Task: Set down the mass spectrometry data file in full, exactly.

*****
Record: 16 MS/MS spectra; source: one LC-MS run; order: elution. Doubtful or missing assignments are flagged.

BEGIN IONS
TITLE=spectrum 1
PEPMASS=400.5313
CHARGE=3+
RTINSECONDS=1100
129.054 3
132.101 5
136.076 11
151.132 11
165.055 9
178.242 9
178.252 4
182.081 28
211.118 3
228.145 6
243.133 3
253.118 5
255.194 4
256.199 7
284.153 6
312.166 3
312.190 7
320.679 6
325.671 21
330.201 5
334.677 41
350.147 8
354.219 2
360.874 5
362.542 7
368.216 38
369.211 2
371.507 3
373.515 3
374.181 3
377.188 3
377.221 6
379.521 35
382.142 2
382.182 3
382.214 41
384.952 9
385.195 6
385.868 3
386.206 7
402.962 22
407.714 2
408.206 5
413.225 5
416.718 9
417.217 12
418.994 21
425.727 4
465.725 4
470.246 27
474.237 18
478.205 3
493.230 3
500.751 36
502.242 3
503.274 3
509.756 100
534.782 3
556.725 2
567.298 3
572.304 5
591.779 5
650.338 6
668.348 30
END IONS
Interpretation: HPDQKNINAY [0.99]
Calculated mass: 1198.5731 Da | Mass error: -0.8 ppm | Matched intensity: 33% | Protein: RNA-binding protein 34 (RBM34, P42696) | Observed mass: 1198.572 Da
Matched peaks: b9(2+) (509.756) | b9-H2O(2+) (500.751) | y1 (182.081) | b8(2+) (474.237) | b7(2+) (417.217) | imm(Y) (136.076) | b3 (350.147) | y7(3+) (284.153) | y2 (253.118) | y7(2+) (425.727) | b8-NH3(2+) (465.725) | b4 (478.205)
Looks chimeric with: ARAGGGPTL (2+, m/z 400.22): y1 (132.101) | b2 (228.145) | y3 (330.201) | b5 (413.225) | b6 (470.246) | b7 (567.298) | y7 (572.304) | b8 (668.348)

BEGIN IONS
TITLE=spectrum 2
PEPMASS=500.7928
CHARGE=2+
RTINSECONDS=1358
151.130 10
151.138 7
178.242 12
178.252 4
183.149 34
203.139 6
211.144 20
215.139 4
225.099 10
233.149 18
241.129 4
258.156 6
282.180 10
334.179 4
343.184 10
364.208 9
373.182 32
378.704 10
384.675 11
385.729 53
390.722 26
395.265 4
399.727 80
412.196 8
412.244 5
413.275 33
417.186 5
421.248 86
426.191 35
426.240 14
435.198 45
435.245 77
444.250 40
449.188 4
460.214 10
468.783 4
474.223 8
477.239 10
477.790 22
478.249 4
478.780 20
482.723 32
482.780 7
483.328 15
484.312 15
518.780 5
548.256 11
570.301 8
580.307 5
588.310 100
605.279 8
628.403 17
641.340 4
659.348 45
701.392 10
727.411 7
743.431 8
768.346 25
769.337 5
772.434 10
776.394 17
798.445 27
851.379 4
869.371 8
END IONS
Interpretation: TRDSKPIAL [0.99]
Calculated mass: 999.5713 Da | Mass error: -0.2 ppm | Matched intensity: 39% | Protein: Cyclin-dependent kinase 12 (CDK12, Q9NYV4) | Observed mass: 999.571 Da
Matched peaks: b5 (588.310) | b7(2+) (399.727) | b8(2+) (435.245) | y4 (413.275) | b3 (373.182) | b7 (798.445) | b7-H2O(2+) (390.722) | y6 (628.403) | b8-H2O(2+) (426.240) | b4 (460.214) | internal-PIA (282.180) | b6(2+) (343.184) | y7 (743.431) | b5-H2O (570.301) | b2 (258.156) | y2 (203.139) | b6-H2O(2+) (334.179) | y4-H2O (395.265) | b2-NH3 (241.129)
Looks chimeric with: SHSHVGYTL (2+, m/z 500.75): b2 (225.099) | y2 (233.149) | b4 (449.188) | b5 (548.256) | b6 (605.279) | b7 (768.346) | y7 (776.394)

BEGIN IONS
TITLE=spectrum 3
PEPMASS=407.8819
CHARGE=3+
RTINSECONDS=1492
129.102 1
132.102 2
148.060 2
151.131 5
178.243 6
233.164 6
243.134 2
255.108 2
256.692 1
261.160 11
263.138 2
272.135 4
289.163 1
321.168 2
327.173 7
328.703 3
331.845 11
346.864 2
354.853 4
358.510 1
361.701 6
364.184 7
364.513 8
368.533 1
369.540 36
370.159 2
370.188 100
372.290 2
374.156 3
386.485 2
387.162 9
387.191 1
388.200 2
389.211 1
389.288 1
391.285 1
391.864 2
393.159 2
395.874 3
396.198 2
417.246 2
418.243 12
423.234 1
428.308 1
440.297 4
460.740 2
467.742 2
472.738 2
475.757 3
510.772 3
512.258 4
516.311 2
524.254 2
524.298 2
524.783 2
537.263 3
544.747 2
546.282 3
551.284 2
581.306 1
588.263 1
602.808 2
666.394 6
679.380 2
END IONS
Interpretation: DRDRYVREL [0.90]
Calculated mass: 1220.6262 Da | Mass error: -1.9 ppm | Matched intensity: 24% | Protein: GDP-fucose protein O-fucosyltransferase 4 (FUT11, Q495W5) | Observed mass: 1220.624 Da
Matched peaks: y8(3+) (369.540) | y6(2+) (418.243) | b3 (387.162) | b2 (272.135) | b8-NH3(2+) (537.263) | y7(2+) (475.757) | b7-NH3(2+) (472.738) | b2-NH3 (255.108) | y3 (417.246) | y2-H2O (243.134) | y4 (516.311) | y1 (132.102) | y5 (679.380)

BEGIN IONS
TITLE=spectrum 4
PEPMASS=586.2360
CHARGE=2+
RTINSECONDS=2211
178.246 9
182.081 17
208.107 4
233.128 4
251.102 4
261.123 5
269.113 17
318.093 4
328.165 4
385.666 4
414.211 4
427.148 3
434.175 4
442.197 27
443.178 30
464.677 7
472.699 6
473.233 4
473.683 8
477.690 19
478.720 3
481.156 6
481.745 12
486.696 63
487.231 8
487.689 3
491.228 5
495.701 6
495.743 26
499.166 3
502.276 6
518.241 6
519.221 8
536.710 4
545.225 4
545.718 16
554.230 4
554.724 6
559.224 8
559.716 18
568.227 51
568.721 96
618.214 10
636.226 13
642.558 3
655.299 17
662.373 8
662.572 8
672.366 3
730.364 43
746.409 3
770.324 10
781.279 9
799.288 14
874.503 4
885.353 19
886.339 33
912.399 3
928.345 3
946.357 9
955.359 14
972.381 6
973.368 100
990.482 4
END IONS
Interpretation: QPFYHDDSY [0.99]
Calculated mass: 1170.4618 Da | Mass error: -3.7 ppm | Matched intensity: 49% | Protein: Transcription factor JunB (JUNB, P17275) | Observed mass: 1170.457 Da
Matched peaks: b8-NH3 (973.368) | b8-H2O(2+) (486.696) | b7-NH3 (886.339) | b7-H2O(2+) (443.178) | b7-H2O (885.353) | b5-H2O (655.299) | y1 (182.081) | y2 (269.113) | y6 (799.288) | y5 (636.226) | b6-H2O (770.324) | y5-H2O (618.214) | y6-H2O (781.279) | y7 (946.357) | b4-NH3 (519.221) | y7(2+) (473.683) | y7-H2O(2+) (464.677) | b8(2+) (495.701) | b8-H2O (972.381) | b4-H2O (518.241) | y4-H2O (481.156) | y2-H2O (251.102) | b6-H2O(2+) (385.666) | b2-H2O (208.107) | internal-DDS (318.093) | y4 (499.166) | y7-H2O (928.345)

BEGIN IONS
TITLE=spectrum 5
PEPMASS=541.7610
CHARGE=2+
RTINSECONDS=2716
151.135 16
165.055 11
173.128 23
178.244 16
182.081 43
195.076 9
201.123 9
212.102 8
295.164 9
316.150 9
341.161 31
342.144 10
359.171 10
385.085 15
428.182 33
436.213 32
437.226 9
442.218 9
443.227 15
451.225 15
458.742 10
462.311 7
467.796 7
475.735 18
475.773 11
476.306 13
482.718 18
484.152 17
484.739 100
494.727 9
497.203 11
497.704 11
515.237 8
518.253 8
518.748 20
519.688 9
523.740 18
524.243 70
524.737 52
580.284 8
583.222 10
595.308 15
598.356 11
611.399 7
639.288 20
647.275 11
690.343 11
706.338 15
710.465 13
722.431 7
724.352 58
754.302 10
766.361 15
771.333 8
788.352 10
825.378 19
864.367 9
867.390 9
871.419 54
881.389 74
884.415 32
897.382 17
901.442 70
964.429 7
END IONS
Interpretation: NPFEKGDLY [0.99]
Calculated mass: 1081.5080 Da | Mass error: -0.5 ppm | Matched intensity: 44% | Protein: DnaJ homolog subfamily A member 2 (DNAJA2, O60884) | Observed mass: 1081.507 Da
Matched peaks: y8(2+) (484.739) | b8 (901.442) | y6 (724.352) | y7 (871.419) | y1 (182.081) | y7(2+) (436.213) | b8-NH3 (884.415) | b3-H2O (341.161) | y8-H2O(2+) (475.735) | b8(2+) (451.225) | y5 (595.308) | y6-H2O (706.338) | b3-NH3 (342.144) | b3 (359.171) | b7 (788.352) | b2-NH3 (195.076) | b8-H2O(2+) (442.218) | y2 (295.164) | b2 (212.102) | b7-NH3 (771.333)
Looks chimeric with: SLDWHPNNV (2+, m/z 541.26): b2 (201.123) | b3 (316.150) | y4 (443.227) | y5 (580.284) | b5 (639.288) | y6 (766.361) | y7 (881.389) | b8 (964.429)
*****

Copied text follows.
Record: 16 MS/MS spectra; source: one LC-MS run; order: elution. Doubtful or missing assignments are flagged.

BEGIN IONS
TITLE=spectrum 1
PEPMASS=400.5313
CHARGE=3+
RTINSECONDS=1100
129.054 3
132.101 5
136.076 11
151.132 11
165.055 9
178.242 9
178.252 4
182.081 28
211.118 3
228.145 6
243.133 3
253.118 5
255.194 4
256.199 7
284.153 6
312.166 3
312.190 7
320.679 6
325.671 21
330.201 5
334.677 41
350.147 8
354.219 2
360.874 5
362.542 7
368.216 38
369.211 2
371.507 3
373.515 3
374.181 3
377.188 3
377.221 6
379.521 35
382.142 2
382.182 3
382.214 41
384.952 9
385.195 6
385.868 3
386.206 7
402.962 22
407.714 2
408.206 5
413.225 5
416.718 9
417.217 12
418.994 21
425.727 4
465.725 4
470.246 27
474.237 18
478.205 3
493.230 3
500.751 36
502.242 3
503.274 3
509.756 100
534.782 3
556.725 2
567.298 3
572.304 5
591.779 5
650.338 6
668.348 30
END IONS
Interpretation: HPDQKNINAY [0.99]
Calculated mass: 1198.5731 Da | Mass error: -0.8 ppm | Matched intensity: 33% | Protein: RNA-binding protein 34 (RBM34, P42696) | Observed mass: 1198.572 Da
Matched peaks: b9(2+) (509.756) | b9-H2O(2+) (500.751) | y1 (182.081) | b8(2+) (474.237) | b7(2+) (417.217) | imm(Y) (136.076) | b3 (350.147) | y7(3+) (284.153) | y2 (253.118) | y7(2+) (425.727) | b8-NH3(2+) (465.725) | b4 (478.205)
Looks chimeric with: ARAGGGPTL (2+, m/z 400.22): y1 (132.101) | b2 (228.145) | y3 (330.201) | b5 (413.225) | b6 (470.246) | b7 (567.298) | y7 (572.304) | b8 (668.348)

BEGIN IONS
TITLE=spectrum 2
PEPMASS=500.7928
CHARGE=2+
RTINSECONDS=1358
151.130 10
151.138 7
178.242 12
178.252 4
183.149 34
203.139 6
211.144 20
215.139 4
225.099 10
233.149 18
241.129 4
258.156 6
282.180 10
334.179 4
343.184 10
364.208 9
373.182 32
378.704 10
384.675 11
385.729 53
390.722 26
395.265 4
399.727 80
412.196 8
412.244 5
413.275 33
417.186 5
421.248 86
426.191 35
426.240 14
435.198 45
435.245 77
444.250 40
449.188 4
460.214 10
468.783 4
474.223 8
477.239 10
477.790 22
478.249 4
478.780 20
482.723 32
482.780 7
483.328 15
484.312 15
518.780 5
548.256 11
570.301 8
580.307 5
588.310 100
605.279 8
628.403 17
641.340 4
659.348 45
701.392 10
727.411 7
743.431 8
768.346 25
769.337 5
772.434 10
776.394 17
798.445 27
851.379 4
869.371 8
END IONS
Interpretation: TRDSKPIAL [0.99]
Calculated mass: 999.5713 Da | Mass error: -0.2 ppm | Matched intensity: 39% | Protein: Cyclin-dependent kinase 12 (CDK12, Q9NYV4) | Observed mass: 999.571 Da
Matched peaks: b5 (588.310) | b7(2+) (399.727) | b8(2+) (435.245) | y4 (413.275) | b3 (373.182) | b7 (798.445) | b7-H2O(2+) (390.722) | y6 (628.403) | b8-H2O(2+) (426.240) | b4 (460.214) | internal-PIA (282.180) | b6(2+) (343.184) | y7 (743.431) | b5-H2O (570.301) | b2 (258.156) | y2 (203.139) | b6-H2O(2+) (334.179) | y4-H2O (395.265) | b2-NH3 (241.129)
Looks chimeric with: SHSHVGYTL (2+, m/z 500.75): b2 (225.099) | y2 (233.149) | b4 (449.188) | b5 (548.256) | b6 (605.279) | b7 (768.346) | y7 (776.394)

BEGIN IONS
TITLE=spectrum 3
PEPMASS=407.8819
CHARGE=3+
RTINSECONDS=1492
129.102 1
132.102 2
148.060 2
151.131 5
178.243 6
233.164 6
243.134 2
255.108 2
256.692 1
261.160 11
263.138 2
272.135 4
289.163 1
321.168 2
327.173 7
328.703 3
331.845 11
346.864 2
354.853 4
358.510 1
361.701 6
364.184 7
364.513 8
368.533 1
369.540 36
370.159 2
370.188 100
372.290 2
374.156 3
386.485 2
387.162 9
387.191 1
388.200 2
389.211 1
389.288 1
391.285 1
391.864 2
393.159 2
395.874 3
396.198 2
417.246 2
418.243 12
423.234 1
428.308 1
440.297 4
460.740 2
467.742 2
472.738 2
475.757 3
510.772 3
512.258 4
516.311 2
524.254 2
524.298 2
524.783 2
537.263 3
544.747 2
546.282 3
551.284 2
581.306 1
588.263 1
602.808 2
666.394 6
679.380 2
END IONS
Interpretation: DRDRYVREL [0.90]
Calculated mass: 1220.6262 Da | Mass error: -1.9 ppm | Matched intensity: 24% | Protein: GDP-fucose protein O-fucosyltransferase 4 (FUT11, Q495W5) | Observed mass: 1220.624 Da
Matched peaks: y8(3+) (369.540) | y6(2+) (418.243) | b3 (387.162) | b2 (272.135) | b8-NH3(2+) (537.263) | y7(2+) (475.757) | b7-NH3(2+) (472.738) | b2-NH3 (255.108) | y3 (417.246) | y2-H2O (243.134) | y4 (516.311) | y1 (132.102) | y5 (679.380)

BEGIN IONS
TITLE=spectrum 4
PEPMASS=586.2360
CHARGE=2+
RTINSECONDS=2211
178.246 9
182.081 17
208.107 4
233.128 4
251.102 4
261.123 5
269.113 17
318.093 4
328.165 4
385.666 4
414.211 4
427.148 3
434.175 4
442.197 27
443.178 30
464.677 7
472.699 6
473.233 4
473.683 8
477.690 19
478.720 3
481.156 6
481.745 12
486.696 63
487.231 8
487.689 3
491.228 5
495.701 6
495.743 26
499.166 3
502.276 6
518.241 6
519.221 8
536.710 4
545.225 4
545.718 16
554.230 4
554.724 6
559.224 8
559.716 18
568.227 51
568.721 96
618.214 10
636.226 13
642.558 3
655.299 17
662.373 8
662.572 8
672.366 3
730.364 43
746.409 3
770.324 10
781.279 9
799.288 14
874.503 4
885.353 19
886.339 33
912.399 3
928.345 3
946.357 9
955.359 14
972.381 6
973.368 100
990.482 4
END IONS
Interpretation: QPFYHDDSY [0.99]
Calculated mass: 1170.4618 Da | Mass error: -3.7 ppm | Matched intensity: 49% | Protein: Transcription factor JunB (JUNB, P17275) | Observed mass: 1170.457 Da
Matched peaks: b8-NH3 (973.368) | b8-H2O(2+) (486.696) | b7-NH3 (886.339) | b7-H2O(2+) (443.178) | b7-H2O (885.353) | b5-H2O (655.299) | y1 (182.081) | y2 (269.113) | y6 (799.288) | y5 (636.226) | b6-H2O (770.324) | y5-H2O (618.214) | y6-H2O (781.279) | y7 (946.357) | b4-NH3 (519.221) | y7(2+) (473.683) | y7-H2O(2+) (464.677) | b8(2+) (495.701) | b8-H2O (972.381) | b4-H2O (518.241) | y4-H2O (481.156) | y2-H2O (251.102) | b6-H2O(2+) (385.666) | b2-H2O (208.107) | internal-DDS (318.093) | y4 (499.166) | y7-H2O (928.345)

BEGIN IONS
TITLE=spectrum 5
PEPMASS=541.7610
CHARGE=2+
RTINSECONDS=2716
151.135 16
165.055 11
173.128 23
178.244 16
182.081 43
195.076 9
201.123 9
212.102 8
295.164 9
316.150 9
341.161 31
342.144 10
359.171 10
385.085 15
428.182 33
436.213 32
437.226 9
442.218 9
443.227 15
451.225 15
458.742 10
462.311 7
467.796 7
475.735 18
475.773 11
476.306 13
482.718 18
484.152 17
484.739 100
494.727 9
497.203 11
497.704 11
515.237 8
518.253 8
518.748 20
519.688 9
523.740 18
524.243 70
524.737 52
580.284 8
583.222 10
595.308 15
598.356 11
611.399 7
639.288 20
647.275 11
690.343 11
706.338 15
710.465 13
722.431 7
724.352 58
754.302 10
766.361 15
771.333 8
788.352 10
825.378 19
864.367 9
867.390 9
871.419 54
881.389 74
884.415 32
897.382 17
901.442 70
964.429 7
END IONS
Interpretation: NPFEKGDLY [0.99]
Calculated mass: 1081.5080 Da | Mass error: -0.5 ppm | Matched intensity: 44% | Protein: DnaJ homolog subfamily A member 2 (DNAJA2, O60884) | Observed mass: 1081.507 Da
Matched peaks: y8(2+) (484.739) | b8 (901.442) | y6 (724.352) | y7 (871.419) | y1 (182.081) | y7(2+) (436.213) | b8-NH3 (884.415) | b3-H2O (341.161) | y8-H2O(2+) (475.735) | b8(2+) (451.225) | y5 (595.308) | y6-H2O (706.338) | b3-NH3 (342.144) | b3 (359.171) | b7 (788.352) | b2-NH3 (195.076) | b8-H2O(2+) (442.218) | y2 (295.164) | b2 (212.102) | b7-NH3 (771.333)
Looks chimeric with: SLDWHPNNV (2+, m/z 541.26): b2 (201.123) | b3 (316.150) | y4 (443.227) | y5 (580.284) | b5 (639.288) | y6 (766.361) | y7 (881.389) | b8 (964.429)